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Home Forums Technical Discussion Solar panel effectiveness

This topic contains 3 replies, has 3 voices, and was last updated by  moguitar 6 years, 10 months ago.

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    Not all solar panel arrays are created equal. From my days of working at Xantrex I knew this but had not put exact numbers to it. I am currently located at latitude 53 degrees 30 minutes north. Sunrise is around 5 AM but the sun rises in the northeast and sets towards the north west. With a solar panel array set up to face south the edge of the panel would face directly east and west. In other words the sun rises BEHIND the panel and sets behind it in the evnening. Keeping track of the shadow I determined that at nine AM the sun falls on the edge of the solar panel and is due west by mid afternoon. Usable sunlight only strikes the face of the panel from about ten AM to about three PM for a total of no more than five hours and only the middle three hours actually produce any real output for charging my batteries. By compariosn during the short winter day I see sunlight striking the face of the panel at a workable angle for maybe 4.5 hours . Unfortunately during the winter months the sun is so low to the horizon the strenght of the sun is far less effective than during the summer months when the sun is higher in the sky.

    I do know that some models of solar panel will deliver a usable charge due to ultraviolet days but not all of them do. I also know that some panels are very sensitive to angle of incidence. My tests with panels on a tiltable and rotatable test stands clearly show a tracking mechanism is highly desirable. Unfortunately building steerable arrays is very expensive. Especially if the panel array is large and weighs a lot. It requires big support bearings and more powerful tracking drive motors.

    If I did some detailed calculations I would probably find the actual duration of charging output is even less than the numbers above would suggest. Even an MPPT controller can’t improve on incident angle on a panel. If the sun is behind a solar panel it is not going to produce an output. What this means is as you locate further away from the equator the size of the required panel has to be increased in order to maintain a proper charge to the battery bank needed to drive your particular household. If two solar panels is sufficient to charge a given size battery bank way down south farther north you may need three or four panels to equal the same output. This makes the cost per watt even more expensive. Even the best solar panels are only about 20% efficient at the best of time .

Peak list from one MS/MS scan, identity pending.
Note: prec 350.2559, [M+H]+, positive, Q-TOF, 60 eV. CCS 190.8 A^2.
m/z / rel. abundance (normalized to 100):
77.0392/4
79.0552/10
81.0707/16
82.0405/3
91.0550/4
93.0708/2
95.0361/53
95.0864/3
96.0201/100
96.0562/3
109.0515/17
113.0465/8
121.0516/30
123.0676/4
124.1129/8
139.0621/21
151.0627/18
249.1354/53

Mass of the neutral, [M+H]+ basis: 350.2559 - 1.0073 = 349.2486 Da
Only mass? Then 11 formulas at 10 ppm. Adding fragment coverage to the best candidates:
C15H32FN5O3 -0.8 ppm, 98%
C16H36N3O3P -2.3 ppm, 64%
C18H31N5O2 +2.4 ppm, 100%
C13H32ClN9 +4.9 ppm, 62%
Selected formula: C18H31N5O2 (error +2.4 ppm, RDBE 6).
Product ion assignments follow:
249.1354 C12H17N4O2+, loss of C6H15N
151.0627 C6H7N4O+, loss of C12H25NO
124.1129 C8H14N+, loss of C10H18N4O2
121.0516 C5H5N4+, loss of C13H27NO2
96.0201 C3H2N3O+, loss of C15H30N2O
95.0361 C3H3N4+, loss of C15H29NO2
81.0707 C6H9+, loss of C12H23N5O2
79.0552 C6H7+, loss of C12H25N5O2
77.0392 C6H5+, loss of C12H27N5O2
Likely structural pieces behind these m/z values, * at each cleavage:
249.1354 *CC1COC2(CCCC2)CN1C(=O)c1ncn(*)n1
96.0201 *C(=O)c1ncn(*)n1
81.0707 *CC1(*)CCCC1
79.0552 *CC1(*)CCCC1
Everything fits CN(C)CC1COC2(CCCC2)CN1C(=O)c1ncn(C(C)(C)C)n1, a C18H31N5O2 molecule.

Moving them away from the equatorial regions simply agrevates this. Based on actual output current I have determined my silar panels are about 10% efficient. A national chain store sells a panel rated one watt and this panel barely produces half a watt at noon in the summer.

    To my surprise I found the solar panels used in the decorative garden lights to be more efficient . They deliver the same output over a wider angle of incident light. However the output is consistently lower than the other cells. To match the purpose built panels intended for larger battery charging these simply would not be very good. It would require too large a surfact area .



    Yes. Positioning is important to solar panels, but that’s not the only factor. The sun’s azimuth (as elnav pointed out) is an often overlooked factor. I live at latitude 47 degrees 88 minutes north. That’s pretty far North for solar collectors. PV and solar collectors will always do better the closer to the equator.

    Tracking panels are available, but cost big bucks. The successful solar panel installations that I have seen up here have either been on the bank of a lake, or in the middle of a field/pasture (about 3/4 acre), and I know one installation that uses a reflector setup to direct sunlight light into the collectors.




    I wondered about using mirrors. Spain has a solar thermal park where they use sunlight to melt sodium for heat transfer driving a steam turbine but I wasn’t suer this was practical for small single house installations.



    My first system was limited by roof size and orientation of the original house. A shell I finished, all trades. The only way we could afford another house with wages suppressed for 20 years by the invasion.

    I calculated the need for 11 -75W panels without tracking. So I bought a Wattsun and used 8 panels for the same power. Maintenance was done under warranty once, and I bought a $200 manual control because the sun seeker would pancake the array at times of hail or heavy snow.

    When I expanded the house I found that using Unisolar amorphous film panels at just the latitude angle, fixed with simple 1×1 aluminum Ls and bolts gave around 90% of the power per watt as the full tracking array. Plus were unbreakable.

    So with the additions we increased our power 60% for 30% more money, roof mounted. Remember, all do it yourself, too.

    Now there are more textured front unbreakable thin film panels available. When I had to fix my glass array at the same angle as the Unisolars to send in the sun seeker for repair, the reflectivity of the glass with the sun at a 45* angle to the panels gave only 10% power, while with the Unisolars it gave 90% power. So for beginners and less expense, I would certainly recommend the textured surface unbreakable amorphous film type panels over the smooth glass panels. At least for 39* latitude or so, or less.

    Of course, at the extreme north it still is a good idea to track for best performance.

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